So it looks like the ‘magic bullet’ solution has been found at last to cure Canada’s health care woes: medical tourism. Recently, Toronto’s Sunnybrook hospital defended its position to court affluent medical patients from other countries who can afford to pay generously for out-of-pocket care in a Canadian hospital. It’s a revenue-generating solution for a cash-strapped system, we are told. A handful of other hospitals already engage in this practice, and many across the country are starting to sit up and take notice. Should we break out the champagne and celebrate?
Not so fast. Medical tourism looks at first like a cash cow but it is more like a many-headed Hydra.
Proposals by public hospitals to sell care to medical tourists to expand their revenue base are understandable given tough economic times. But experience from other countries suggests that promises of revenue flow-back to the public system do not always eventuate. How will we know that profits made off the backs of wealthy (and/or desperate) medical tourists from other countries are actually reinvested with the needs of Canadian patients in mind — as opposed to, for example, higher payments for the surgeons providing the care?
And even if there is some reinvestment back that measurably benefits public patients this has to be traded off against the fact that beds for medical tourists are clearly beds that could be used — right now — by Canadians. If these beds are going spare when people are currently lined up in crowded emergency rooms from coast to coast, then something is clearly amiss. Moreover, basic market principles dictate that the higher prices that can be charged to privately paying medical tourists will divert at least some physicians from treating public patients. If the private sector pays more, and medical tourism is lucrative, then it strains credibility to suggest that doctors will not be further tempted into that sector.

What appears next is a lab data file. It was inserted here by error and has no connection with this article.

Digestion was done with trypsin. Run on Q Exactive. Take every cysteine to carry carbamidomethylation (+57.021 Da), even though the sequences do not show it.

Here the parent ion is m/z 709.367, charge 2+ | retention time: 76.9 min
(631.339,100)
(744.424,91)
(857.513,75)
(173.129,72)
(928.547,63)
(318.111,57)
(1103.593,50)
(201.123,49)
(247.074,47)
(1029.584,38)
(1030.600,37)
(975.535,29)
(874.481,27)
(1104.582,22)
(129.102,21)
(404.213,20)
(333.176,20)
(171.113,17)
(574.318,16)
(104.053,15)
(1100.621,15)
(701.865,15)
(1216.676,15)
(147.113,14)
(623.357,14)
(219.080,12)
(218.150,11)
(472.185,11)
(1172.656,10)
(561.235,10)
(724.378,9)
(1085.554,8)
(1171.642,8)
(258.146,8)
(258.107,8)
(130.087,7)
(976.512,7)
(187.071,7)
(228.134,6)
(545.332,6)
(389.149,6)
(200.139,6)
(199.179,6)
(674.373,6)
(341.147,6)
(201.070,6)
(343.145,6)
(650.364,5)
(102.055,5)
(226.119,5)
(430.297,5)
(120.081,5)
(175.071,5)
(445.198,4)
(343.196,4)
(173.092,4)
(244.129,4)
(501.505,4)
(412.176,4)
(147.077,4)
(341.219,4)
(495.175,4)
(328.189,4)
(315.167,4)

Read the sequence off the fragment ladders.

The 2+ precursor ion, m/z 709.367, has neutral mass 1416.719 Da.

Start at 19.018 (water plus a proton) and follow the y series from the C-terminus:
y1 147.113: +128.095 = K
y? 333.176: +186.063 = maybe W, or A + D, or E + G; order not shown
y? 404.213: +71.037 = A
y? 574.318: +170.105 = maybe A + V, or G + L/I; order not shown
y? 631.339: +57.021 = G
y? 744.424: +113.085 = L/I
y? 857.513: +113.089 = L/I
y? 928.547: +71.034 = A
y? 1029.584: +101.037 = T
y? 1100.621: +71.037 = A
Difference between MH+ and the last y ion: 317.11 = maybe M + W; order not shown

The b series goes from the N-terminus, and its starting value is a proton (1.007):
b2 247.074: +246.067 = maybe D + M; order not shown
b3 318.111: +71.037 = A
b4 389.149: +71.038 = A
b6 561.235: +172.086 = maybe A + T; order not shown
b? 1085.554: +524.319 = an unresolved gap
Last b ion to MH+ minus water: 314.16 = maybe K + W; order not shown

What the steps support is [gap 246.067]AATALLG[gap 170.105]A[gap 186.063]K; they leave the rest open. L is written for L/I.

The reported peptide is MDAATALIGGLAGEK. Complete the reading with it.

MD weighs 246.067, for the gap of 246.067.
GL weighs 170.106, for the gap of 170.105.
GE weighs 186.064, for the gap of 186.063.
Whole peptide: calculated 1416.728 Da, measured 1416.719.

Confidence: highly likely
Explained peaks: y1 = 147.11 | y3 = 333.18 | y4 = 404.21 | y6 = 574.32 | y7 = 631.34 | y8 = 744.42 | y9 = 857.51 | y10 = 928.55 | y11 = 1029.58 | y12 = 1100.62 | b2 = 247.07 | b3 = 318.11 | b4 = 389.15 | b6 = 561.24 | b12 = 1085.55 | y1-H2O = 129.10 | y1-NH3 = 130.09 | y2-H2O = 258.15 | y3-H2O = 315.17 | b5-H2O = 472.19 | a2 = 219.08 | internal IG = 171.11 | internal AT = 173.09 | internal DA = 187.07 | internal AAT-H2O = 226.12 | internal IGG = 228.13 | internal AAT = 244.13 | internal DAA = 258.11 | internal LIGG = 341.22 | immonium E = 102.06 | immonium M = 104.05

If medical tourism is the solution, we’d best ask first, what’s the problem? Many Canadians might suggest wait times. This is a legitimate concern. Too many of us wait too long for the care we need and deserve. Across the country there are calls (and court cases being brought) to privatize as a solution to remedy wait times. But it is a solution only for those who can afford to pay. We know from initiatives in other countries and from the example of cardiac care in Ontario, and with orthopedic surgery in Alberta, that we can fix wait times for all Canadians within the public system. And it doesn’t mean we need to spend more.
More cash in the health care system is not necessarily what we need. From a global perspective, we put an awful lot of public money in — but those who spend it on our behalf are not getting value for our money. In other words, we are paying too much for drugs that frequently don’t do very much, too much to some providers and not enough for others, and we are not rationally allocating our resources to achieve a bigger bang for our health care buck.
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With respect to wait times, research tells us that we won’t solve this problem with more private dollars but we can solve this problem by having all patients referred for surgery into a central triaged system. This will ensure that a patient is sent to the first available specialist and not the one that his or her family doctor happens to have on speed dial, and that the system (and not a doctor’s secretary) is responsible for making sure care is secured in a timely way for each and every patient.
Why, when we have proven solutions that could be used to reduce wait times, are the people who run our system not focused on implementing solutions? Canadians have been acclimatized to an increasing level of mediocrity in medicare and cowed from demanding more by the constant refrain of how much health care costs. We should not be so reticent in demanding more from those who run our health care system.
In the final analysis, if government, hospitals and physicians can promise excellent and timely care to tourists from other countries there is no reason why the same promise can’t be made to all Canadians — and we should demand it of them.
Colleen Flood is an expert advisor with EvidenceNetwork.ca and a Professor in the Faculty of Law, the School of Public Policy & Governance, and the Institute of Health Services Management & Evaluation University of Toronto.